Like Stallworth, Tenold finds that none of these Nazis are what you'd call smart — or even of average intelligence. "I heard that the government puts some sort of chemical in our meat that makes men more feminine," one of them says at a meeting, concluding, "I don't necessarily believe that, but you have to wonder sometimes." Uh, indeed.
But here's the thing: as I was reading Tenold's account of the face of the modern white supremacist movement, I was continually wracked with a sensation of boredom. Every time the perennially aggrieved white men tried to reason with Tenold about economic anxiety, or presented some phony statistics they read on the internet somewhere, or offered some anecdotal evidence that they used to persecute anyone not like them, I had to focus to keep my eyes on the page. Because, really, who the fuck cares what they think?
Ultimately, I think Stallworth's approach to the Nazis is more useful than Tenold's. I don't think there's any value in trying to understand the Nazi state of mind. If you've twisted yourself through ignorance into believing that arguing for the murder of entire races of people is an intelligent thing to do in public, you're not worth anyone's time. You're only worthy of scorn and ridicule and punishment.
Nazis do not deserve our empathy. They are villains. When we hear someone in public announcing that they want to murder someone, we call the police. Nazis are publicly announcing their intent to murder people — our neighbors, ourselves — and their threats are credible. People die at the hands of Nazis all the time. We have to take them seriously, but that doesn't mean we must understand them. No, we have to fight them.
Because the truth is, I think everyone understands what Nazis think. They're idiots, caught up in a narrative that casts them as heroes in a long-destined battle. They think they know something that everyone else does not. They believe they're right, and everyone else is wrong. They're arrogant, and they're dumb, and they're genuinely bad human beings.
In Everything You Love Will Burn, Tenold gets uncomfortably close to the Nazis. He admits to feeling warmly toward one of the major white supremacist characters in the book, and his portrait of Richard Spencer has way too many positive adjectives for my liking. While Tenold obviously doesn't fall for their ludicrous and self-aggrandizing tales, he does go out of his way to find the humanity in the men he writes about.
That's a huge mistake.
You may notice that at many points in this review I've referred to various groups in these books — neo-Nazis, white nationalists, white supremacists, skinheads — as, simply, "Nazis." That's because I'm not interested in splitting hairs, or playing their game of drawing distinctions where none exist. A Nazi is a Nazi is a Nazi, and Nazis are all enemies of the people, to be fought and defeated and shamed.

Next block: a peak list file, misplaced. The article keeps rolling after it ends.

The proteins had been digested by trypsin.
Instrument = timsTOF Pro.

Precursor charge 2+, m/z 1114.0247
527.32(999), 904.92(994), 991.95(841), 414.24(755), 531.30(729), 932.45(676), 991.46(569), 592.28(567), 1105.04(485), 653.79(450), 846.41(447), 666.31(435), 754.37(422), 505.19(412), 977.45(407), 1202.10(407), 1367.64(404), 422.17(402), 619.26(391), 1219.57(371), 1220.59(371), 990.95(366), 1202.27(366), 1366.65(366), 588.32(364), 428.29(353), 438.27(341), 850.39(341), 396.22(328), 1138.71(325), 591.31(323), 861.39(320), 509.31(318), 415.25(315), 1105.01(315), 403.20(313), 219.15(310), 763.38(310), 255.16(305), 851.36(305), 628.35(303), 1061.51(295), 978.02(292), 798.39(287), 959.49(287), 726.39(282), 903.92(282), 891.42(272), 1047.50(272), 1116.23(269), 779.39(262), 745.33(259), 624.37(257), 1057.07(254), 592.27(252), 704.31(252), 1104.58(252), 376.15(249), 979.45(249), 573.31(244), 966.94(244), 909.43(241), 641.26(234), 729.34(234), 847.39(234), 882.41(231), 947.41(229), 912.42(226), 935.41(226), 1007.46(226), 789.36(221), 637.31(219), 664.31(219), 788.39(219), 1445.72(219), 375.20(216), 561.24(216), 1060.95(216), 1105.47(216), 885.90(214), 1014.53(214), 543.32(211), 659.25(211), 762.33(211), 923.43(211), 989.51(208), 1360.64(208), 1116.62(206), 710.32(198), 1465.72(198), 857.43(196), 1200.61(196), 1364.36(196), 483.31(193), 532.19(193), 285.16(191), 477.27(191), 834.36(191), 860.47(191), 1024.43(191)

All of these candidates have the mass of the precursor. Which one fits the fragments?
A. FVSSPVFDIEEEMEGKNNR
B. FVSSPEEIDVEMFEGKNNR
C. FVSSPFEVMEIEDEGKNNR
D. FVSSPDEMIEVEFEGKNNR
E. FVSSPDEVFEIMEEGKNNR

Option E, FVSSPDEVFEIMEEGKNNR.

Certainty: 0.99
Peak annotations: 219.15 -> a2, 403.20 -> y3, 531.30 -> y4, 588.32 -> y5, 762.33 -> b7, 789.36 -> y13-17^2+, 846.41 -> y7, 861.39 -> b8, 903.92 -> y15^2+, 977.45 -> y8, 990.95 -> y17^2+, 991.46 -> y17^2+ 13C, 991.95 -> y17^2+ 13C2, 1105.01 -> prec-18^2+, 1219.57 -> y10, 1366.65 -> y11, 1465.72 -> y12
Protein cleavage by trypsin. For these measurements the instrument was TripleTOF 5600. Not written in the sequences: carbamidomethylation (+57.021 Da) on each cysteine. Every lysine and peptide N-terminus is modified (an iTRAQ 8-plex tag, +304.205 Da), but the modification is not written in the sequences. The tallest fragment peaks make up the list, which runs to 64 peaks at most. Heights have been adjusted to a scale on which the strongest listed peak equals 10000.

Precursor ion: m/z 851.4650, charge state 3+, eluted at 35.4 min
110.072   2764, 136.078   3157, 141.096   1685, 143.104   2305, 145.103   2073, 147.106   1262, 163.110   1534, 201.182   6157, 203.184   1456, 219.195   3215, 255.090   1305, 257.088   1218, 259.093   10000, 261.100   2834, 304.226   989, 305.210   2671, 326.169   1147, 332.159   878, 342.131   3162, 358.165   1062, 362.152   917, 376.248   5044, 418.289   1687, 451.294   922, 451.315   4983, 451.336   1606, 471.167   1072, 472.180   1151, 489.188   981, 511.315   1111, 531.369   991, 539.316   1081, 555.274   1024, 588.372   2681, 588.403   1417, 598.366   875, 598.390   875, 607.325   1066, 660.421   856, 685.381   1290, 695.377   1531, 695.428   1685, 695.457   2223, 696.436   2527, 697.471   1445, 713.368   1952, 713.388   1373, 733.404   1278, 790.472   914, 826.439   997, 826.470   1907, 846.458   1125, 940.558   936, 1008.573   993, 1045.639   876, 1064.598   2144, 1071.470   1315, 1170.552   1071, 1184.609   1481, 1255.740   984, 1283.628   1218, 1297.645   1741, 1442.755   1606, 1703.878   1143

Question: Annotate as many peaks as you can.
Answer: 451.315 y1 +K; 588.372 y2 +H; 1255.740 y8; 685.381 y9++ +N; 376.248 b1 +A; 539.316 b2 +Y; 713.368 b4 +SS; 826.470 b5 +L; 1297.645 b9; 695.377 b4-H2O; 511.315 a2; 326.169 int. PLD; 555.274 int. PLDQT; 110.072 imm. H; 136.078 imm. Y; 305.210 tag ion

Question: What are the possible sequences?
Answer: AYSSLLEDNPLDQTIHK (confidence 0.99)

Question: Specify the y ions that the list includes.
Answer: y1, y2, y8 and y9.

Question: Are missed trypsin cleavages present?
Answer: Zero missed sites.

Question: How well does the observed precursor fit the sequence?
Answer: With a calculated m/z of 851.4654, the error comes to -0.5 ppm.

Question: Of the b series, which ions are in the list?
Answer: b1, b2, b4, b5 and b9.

If you allow a Nazi even a minute's worth of conversation, you're playing into their trap. Nazis aren't interested in winning debates. They want to speak to as wide an audience as possible so they can infect one or two listeners with their poison ideologies. It's our job to keep them from doing that, to stop them from seizing a platform and spreading their word-viruses any further.
I've been saying this for a long time now, and finally we have proof. Look at the handful of Nazis who came out for the rally in DC over the weekend. Their numbers weren't so small because they had been defeated in the free market of ideas. Their display on Sunday was so pathetic because we have demonstrated time and again an eagerness to punch Nazis in the face, to track down their real names and contact their employers and force them into unemployment.
Whatever other horrible things we've done in this country over the last few years, we've at least proven that we're still eager to mock and destroy Nazis wherever they may appear. Their ideas deserve to be chased back into the shadows, and we should track them down and stomp on them until they're gone forever.
Paul is a co-founder of The Seattle Review of Books. He has written for The Progressive, Newsweek, Re/Code, the Utne Reader, the Los Angeles Times, the Seattle Times, the New York Observer, and many North American alternative weeklies. Paul has worked in the book business for two decades, starting as a bookseller (originally at Borders Books and Music, then at Boston's grand old Brattle Bookshop and Seattle's own Elliott Bay Book Company) and then becoming a literary critic. Formerly the books editor for the Stranger, Paul is now a fellow at Civic Ventures, a public policy incubator based out of Seattle.
Follow Paul Constant on Twitter: @paulconstant